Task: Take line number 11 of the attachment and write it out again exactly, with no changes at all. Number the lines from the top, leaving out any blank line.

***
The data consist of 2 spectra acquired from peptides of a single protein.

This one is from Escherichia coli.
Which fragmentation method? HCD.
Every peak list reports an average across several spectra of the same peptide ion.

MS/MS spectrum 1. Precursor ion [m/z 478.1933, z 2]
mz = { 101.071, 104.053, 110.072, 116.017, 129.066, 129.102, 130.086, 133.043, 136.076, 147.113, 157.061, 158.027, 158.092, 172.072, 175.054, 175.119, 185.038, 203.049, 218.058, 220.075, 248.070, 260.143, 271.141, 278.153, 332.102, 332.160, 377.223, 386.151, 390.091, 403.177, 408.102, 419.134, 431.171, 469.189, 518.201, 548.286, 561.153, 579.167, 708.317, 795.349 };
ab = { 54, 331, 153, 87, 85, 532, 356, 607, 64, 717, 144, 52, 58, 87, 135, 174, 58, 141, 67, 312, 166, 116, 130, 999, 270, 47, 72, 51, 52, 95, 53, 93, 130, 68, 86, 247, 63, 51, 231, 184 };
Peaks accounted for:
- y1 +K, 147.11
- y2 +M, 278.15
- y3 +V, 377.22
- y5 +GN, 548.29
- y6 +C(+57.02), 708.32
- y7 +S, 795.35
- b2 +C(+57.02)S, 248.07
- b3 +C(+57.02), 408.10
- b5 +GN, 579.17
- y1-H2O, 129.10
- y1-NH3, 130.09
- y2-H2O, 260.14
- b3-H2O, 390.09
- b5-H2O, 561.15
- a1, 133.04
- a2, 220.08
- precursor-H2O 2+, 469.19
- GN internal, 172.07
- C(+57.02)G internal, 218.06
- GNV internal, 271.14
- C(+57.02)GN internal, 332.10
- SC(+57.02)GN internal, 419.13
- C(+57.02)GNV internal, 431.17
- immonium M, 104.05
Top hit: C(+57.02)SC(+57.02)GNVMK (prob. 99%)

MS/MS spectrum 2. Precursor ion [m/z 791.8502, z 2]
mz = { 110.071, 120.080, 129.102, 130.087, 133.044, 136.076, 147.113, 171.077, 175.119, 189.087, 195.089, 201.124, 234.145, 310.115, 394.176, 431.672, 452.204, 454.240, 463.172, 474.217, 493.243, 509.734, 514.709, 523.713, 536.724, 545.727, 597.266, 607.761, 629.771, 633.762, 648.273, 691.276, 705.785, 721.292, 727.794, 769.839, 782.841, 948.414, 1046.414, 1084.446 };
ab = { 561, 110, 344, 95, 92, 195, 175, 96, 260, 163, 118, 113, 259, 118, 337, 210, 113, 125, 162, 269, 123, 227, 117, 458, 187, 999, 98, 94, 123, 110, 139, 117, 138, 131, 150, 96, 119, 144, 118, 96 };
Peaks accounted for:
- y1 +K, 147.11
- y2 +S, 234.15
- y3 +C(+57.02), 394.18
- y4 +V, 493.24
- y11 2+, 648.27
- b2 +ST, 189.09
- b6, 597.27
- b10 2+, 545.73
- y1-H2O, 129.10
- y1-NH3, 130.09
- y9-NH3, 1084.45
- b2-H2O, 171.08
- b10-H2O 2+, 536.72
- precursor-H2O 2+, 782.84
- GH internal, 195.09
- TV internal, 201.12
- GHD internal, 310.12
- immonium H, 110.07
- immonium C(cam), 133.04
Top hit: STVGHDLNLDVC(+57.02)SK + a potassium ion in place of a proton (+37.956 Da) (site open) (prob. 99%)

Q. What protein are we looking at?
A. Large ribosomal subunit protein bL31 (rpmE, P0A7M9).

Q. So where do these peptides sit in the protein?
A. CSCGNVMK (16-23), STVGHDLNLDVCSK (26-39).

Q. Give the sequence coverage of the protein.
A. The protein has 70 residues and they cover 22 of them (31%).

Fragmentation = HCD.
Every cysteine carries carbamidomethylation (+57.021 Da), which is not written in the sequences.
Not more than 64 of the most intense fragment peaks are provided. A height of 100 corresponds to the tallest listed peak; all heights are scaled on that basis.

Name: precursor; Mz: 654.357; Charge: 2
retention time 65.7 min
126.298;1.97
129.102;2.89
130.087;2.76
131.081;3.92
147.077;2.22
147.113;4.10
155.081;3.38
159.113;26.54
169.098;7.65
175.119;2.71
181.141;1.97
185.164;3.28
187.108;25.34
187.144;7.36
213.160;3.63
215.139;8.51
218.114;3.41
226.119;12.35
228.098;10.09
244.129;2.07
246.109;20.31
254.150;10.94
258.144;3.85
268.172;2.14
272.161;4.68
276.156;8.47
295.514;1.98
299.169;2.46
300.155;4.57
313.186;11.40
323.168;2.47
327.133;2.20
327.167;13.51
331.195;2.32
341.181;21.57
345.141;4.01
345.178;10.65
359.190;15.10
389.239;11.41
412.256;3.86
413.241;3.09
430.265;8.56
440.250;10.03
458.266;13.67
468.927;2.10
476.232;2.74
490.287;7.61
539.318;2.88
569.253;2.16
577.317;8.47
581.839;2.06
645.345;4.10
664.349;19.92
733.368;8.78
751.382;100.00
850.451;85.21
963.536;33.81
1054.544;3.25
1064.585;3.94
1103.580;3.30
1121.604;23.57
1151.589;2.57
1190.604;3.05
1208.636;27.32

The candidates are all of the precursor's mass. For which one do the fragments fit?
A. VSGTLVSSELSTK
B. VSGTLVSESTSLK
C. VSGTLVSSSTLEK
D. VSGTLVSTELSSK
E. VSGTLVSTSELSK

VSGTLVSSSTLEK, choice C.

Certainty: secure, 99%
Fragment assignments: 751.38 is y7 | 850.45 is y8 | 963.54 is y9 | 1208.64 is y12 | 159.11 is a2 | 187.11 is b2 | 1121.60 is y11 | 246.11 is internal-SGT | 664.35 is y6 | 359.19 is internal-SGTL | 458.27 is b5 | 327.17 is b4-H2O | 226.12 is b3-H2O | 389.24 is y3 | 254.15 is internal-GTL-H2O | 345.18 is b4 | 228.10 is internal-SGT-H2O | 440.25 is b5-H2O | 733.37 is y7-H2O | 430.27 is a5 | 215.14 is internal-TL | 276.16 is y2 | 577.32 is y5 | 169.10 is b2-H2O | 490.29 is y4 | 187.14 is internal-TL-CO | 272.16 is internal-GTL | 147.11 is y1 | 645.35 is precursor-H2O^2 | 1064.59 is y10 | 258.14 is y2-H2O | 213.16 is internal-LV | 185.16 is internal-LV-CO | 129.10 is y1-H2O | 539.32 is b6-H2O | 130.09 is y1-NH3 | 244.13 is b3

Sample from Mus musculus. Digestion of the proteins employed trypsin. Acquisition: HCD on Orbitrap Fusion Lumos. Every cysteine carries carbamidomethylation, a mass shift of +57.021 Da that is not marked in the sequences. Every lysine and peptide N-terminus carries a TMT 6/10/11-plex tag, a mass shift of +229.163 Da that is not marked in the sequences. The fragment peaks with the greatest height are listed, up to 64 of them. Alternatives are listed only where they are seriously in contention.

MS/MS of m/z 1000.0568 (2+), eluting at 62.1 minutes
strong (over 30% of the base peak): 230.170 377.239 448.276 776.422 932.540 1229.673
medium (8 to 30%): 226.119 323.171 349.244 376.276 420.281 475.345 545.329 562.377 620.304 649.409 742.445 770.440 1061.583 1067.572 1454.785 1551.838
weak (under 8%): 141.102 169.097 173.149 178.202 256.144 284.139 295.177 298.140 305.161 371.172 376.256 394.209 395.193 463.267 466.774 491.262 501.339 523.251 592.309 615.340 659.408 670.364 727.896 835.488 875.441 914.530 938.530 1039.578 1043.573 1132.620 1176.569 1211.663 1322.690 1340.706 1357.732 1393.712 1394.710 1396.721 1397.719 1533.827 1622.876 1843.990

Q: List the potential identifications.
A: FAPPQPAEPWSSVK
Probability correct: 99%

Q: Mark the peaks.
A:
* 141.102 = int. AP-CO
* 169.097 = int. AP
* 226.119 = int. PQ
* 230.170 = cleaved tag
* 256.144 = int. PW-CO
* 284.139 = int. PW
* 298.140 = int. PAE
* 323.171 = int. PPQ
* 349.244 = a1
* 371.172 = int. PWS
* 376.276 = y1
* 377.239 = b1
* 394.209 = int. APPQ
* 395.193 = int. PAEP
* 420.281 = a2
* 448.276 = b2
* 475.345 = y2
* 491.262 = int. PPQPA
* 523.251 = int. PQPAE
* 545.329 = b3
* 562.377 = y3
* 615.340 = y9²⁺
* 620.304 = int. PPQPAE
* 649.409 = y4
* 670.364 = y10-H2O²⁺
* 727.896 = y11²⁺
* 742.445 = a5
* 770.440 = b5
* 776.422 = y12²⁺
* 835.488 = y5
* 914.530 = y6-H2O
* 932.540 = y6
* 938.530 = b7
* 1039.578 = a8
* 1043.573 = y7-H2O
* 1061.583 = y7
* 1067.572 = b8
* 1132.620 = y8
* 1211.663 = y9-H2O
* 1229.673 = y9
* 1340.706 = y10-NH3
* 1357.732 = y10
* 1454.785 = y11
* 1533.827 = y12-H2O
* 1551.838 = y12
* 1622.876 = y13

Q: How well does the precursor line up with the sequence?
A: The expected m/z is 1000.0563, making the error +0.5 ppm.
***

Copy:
- y3 +V, 377.22